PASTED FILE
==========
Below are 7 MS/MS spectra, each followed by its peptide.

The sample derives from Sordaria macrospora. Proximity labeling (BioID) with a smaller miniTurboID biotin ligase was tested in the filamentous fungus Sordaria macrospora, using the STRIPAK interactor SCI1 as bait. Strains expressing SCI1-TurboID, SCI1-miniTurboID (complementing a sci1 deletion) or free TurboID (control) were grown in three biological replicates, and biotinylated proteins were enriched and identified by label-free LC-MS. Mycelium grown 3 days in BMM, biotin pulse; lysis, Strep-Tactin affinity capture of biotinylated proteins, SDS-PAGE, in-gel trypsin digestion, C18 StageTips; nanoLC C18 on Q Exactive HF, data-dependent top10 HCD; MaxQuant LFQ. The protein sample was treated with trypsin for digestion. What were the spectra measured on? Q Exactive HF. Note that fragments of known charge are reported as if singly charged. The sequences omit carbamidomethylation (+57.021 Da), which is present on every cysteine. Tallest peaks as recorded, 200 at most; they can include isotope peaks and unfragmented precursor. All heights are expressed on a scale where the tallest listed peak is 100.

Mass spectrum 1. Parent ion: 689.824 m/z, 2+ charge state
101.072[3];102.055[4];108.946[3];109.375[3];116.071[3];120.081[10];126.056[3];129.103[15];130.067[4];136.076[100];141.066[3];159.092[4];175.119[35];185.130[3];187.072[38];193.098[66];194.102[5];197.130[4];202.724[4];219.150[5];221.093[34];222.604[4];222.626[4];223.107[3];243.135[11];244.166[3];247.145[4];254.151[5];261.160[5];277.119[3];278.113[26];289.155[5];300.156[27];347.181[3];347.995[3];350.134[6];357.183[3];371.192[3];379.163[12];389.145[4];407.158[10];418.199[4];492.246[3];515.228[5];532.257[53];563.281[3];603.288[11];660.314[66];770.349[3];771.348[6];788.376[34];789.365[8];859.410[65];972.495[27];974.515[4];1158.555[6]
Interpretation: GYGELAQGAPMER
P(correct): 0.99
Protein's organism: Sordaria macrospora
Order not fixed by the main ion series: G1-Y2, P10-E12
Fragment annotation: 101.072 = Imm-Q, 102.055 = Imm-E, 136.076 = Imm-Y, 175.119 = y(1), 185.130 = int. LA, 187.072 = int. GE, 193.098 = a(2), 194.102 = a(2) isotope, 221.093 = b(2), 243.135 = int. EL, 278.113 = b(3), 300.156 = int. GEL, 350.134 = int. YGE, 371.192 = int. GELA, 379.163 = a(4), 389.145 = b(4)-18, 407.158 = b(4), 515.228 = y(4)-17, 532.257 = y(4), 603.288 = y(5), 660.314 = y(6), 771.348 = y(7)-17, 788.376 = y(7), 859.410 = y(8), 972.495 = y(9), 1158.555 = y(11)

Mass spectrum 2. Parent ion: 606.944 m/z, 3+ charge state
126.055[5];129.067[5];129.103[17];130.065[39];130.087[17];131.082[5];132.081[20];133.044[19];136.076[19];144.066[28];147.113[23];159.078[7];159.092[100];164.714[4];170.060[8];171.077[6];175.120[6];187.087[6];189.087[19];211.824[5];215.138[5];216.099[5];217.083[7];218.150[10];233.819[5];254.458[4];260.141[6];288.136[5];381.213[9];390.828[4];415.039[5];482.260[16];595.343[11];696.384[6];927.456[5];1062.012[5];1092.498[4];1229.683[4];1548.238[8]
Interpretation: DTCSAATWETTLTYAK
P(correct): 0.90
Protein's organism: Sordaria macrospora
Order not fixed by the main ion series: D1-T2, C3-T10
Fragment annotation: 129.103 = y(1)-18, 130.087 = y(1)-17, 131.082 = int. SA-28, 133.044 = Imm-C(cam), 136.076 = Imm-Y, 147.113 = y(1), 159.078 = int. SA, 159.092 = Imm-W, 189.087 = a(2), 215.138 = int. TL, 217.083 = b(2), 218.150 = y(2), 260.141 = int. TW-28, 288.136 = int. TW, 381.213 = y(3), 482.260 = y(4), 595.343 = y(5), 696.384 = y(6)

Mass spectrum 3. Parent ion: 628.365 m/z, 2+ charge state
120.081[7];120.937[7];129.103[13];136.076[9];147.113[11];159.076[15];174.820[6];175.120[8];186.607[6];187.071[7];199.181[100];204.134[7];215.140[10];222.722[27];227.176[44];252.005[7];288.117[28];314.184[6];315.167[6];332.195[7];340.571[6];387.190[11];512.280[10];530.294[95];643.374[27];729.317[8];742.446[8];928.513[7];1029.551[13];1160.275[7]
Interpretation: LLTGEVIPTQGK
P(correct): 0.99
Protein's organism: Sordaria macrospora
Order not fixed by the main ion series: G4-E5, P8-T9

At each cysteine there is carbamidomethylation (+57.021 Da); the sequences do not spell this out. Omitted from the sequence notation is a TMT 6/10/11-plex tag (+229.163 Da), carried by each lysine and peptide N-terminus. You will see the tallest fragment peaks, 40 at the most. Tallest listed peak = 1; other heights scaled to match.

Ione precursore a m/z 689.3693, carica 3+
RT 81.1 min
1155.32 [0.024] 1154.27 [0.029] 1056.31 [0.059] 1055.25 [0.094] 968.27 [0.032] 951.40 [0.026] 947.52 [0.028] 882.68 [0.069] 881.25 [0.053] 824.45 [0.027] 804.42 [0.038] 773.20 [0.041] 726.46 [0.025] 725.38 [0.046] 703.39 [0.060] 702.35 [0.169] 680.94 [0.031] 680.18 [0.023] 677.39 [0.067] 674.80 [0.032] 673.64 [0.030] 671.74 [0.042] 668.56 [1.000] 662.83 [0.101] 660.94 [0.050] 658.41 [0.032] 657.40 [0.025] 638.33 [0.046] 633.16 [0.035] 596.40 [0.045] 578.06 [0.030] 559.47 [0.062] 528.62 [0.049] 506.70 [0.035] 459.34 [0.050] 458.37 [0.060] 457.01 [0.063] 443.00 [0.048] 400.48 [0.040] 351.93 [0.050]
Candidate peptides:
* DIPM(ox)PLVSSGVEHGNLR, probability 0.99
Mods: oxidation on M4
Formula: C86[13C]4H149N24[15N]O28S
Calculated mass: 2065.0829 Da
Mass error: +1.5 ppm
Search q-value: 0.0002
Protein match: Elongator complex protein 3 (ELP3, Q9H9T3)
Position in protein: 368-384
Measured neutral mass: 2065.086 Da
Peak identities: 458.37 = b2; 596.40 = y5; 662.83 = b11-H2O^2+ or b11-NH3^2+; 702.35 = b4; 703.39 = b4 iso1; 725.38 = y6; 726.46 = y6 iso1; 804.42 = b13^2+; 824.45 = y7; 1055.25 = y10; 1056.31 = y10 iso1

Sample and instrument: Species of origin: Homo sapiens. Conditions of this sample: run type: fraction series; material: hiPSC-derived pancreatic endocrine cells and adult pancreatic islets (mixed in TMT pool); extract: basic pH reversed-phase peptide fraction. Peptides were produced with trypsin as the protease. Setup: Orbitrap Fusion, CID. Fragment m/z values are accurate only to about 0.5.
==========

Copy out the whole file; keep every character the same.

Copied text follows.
Below are 7 MS/MS spectra, each followed by its peptide.

The sample derives from Sordaria macrospora. Proximity labeling (BioID) with a smaller miniTurboID biotin ligase was tested in the filamentous fungus Sordaria macrospora, using the STRIPAK interactor SCI1 as bait. Strains expressing SCI1-TurboID, SCI1-miniTurboID (complementing a sci1 deletion) or free TurboID (control) were grown in three biological replicates, and biotinylated proteins were enriched and identified by label-free LC-MS. Mycelium grown 3 days in BMM, biotin pulse; lysis, Strep-Tactin affinity capture of biotinylated proteins, SDS-PAGE, in-gel trypsin digestion, C18 StageTips; nanoLC C18 on Q Exactive HF, data-dependent top10 HCD; MaxQuant LFQ. The protein sample was treated with trypsin for digestion. What were the spectra measured on? Q Exactive HF. Note that fragments of known charge are reported as if singly charged. The sequences omit carbamidomethylation (+57.021 Da), which is present on every cysteine. Tallest peaks as recorded, 200 at most; they can include isotope peaks and unfragmented precursor. All heights are expressed on a scale where the tallest listed peak is 100.

Mass spectrum 1. Parent ion: 689.824 m/z, 2+ charge state
101.072[3];102.055[4];108.946[3];109.375[3];116.071[3];120.081[10];126.056[3];129.103[15];130.067[4];136.076[100];141.066[3];159.092[4];175.119[35];185.130[3];187.072[38];193.098[66];194.102[5];197.130[4];202.724[4];219.150[5];221.093[34];222.604[4];222.626[4];223.107[3];243.135[11];244.166[3];247.145[4];254.151[5];261.160[5];277.119[3];278.113[26];289.155[5];300.156[27];347.181[3];347.995[3];350.134[6];357.183[3];371.192[3];379.163[12];389.145[4];407.158[10];418.199[4];492.246[3];515.228[5];532.257[53];563.281[3];603.288[11];660.314[66];770.349[3];771.348[6];788.376[34];789.365[8];859.410[65];972.495[27];974.515[4];1158.555[6]
Interpretation: GYGELAQGAPMER
P(correct): 0.99
Protein's organism: Sordaria macrospora
Order not fixed by the main ion series: G1-Y2, P10-E12
Fragment annotation: 101.072 = Imm-Q, 102.055 = Imm-E, 136.076 = Imm-Y, 175.119 = y(1), 185.130 = int. LA, 187.072 = int. GE, 193.098 = a(2), 194.102 = a(2) isotope, 221.093 = b(2), 243.135 = int. EL, 278.113 = b(3), 300.156 = int. GEL, 350.134 = int. YGE, 371.192 = int. GELA, 379.163 = a(4), 389.145 = b(4)-18, 407.158 = b(4), 515.228 = y(4)-17, 532.257 = y(4), 603.288 = y(5), 660.314 = y(6), 771.348 = y(7)-17, 788.376 = y(7), 859.410 = y(8), 972.495 = y(9), 1158.555 = y(11)

Mass spectrum 2. Parent ion: 606.944 m/z, 3+ charge state
126.055[5];129.067[5];129.103[17];130.065[39];130.087[17];131.082[5];132.081[20];133.044[19];136.076[19];144.066[28];147.113[23];159.078[7];159.092[100];164.714[4];170.060[8];171.077[6];175.120[6];187.087[6];189.087[19];211.824[5];215.138[5];216.099[5];217.083[7];218.150[10];233.819[5];254.458[4];260.141[6];288.136[5];381.213[9];390.828[4];415.039[5];482.260[16];595.343[11];696.384[6];927.456[5];1062.012[5];1092.498[4];1229.683[4];1548.238[8]
Interpretation: DTCSAATWETTLTYAK
P(correct): 0.90
Protein's organism: Sordaria macrospora
Order not fixed by the main ion series: D1-T2, C3-T10
Fragment annotation: 129.103 = y(1)-18, 130.087 = y(1)-17, 131.082 = int. SA-28, 133.044 = Imm-C(cam), 136.076 = Imm-Y, 147.113 = y(1), 159.078 = int. SA, 159.092 = Imm-W, 189.087 = a(2), 215.138 = int. TL, 217.083 = b(2), 218.150 = y(2), 260.141 = int. TW-28, 288.136 = int. TW, 381.213 = y(3), 482.260 = y(4), 595.343 = y(5), 696.384 = y(6)

Mass spectrum 3. Parent ion: 628.365 m/z, 2+ charge state
120.081[7];120.937[7];129.103[13];136.076[9];147.113[11];159.076[15];174.820[6];175.120[8];186.607[6];187.071[7];199.181[100];204.134[7];215.140[10];222.722[27];227.176[44];252.005[7];288.117[28];314.184[6];315.167[6];332.195[7];340.571[6];387.190[11];512.280[10];530.294[95];643.374[27];729.317[8];742.446[8];928.513[7];1029.551[13];1160.275[7]
Interpretation: LLTGEVIPTQGK
P(correct): 0.99
Protein's organism: Sordaria macrospora
Order not fixed by the main ion series: G4-E5, P8-T9

At each cysteine there is carbamidomethylation (+57.021 Da); the sequences do not spell this out. Omitted from the sequence notation is a TMT 6/10/11-plex tag (+229.163 Da), carried by each lysine and peptide N-terminus. You will see the tallest fragment peaks, 40 at the most. Tallest listed peak = 1; other heights scaled to match.

Ione precursore a m/z 689.3693, carica 3+
RT 81.1 min
1155.32 [0.024] 1154.27 [0.029] 1056.31 [0.059] 1055.25 [0.094] 968.27 [0.032] 951.40 [0.026] 947.52 [0.028] 882.68 [0.069] 881.25 [0.053] 824.45 [0.027] 804.42 [0.038] 773.20 [0.041] 726.46 [0.025] 725.38 [0.046] 703.39 [0.060] 702.35 [0.169] 680.94 [0.031] 680.18 [0.023] 677.39 [0.067] 674.80 [0.032] 673.64 [0.030] 671.74 [0.042] 668.56 [1.000] 662.83 [0.101] 660.94 [0.050] 658.41 [0.032] 657.40 [0.025] 638.33 [0.046] 633.16 [0.035] 596.40 [0.045] 578.06 [0.030] 559.47 [0.062] 528.62 [0.049] 506.70 [0.035] 459.34 [0.050] 458.37 [0.060] 457.01 [0.063] 443.00 [0.048] 400.48 [0.040] 351.93 [0.050]
Candidate peptides:
* DIPM(ox)PLVSSGVEHGNLR, probability 0.99
Mods: oxidation on M4
Formula: C86[13C]4H149N24[15N]O28S
Calculated mass: 2065.0829 Da
Mass error: +1.5 ppm
Search q-value: 0.0002
Protein match: Elongator complex protein 3 (ELP3, Q9H9T3)
Position in protein: 368-384
Measured neutral mass: 2065.086 Da
Peak identities: 458.37 = b2; 596.40 = y5; 662.83 = b11-H2O^2+ or b11-NH3^2+; 702.35 = b4; 703.39 = b4 iso1; 725.38 = y6; 726.46 = y6 iso1; 804.42 = b13^2+; 824.45 = y7; 1055.25 = y10; 1056.31 = y10 iso1

Sample and instrument: Species of origin: Homo sapiens. Conditions of this sample: run type: fraction series; material: hiPSC-derived pancreatic endocrine cells and adult pancreatic islets (mixed in TMT pool); extract: basic pH reversed-phase peptide fraction. Peptides were produced with trypsin as the protease. Setup: Orbitrap Fusion, CID. Fragment m/z values are accurate only to about 0.5.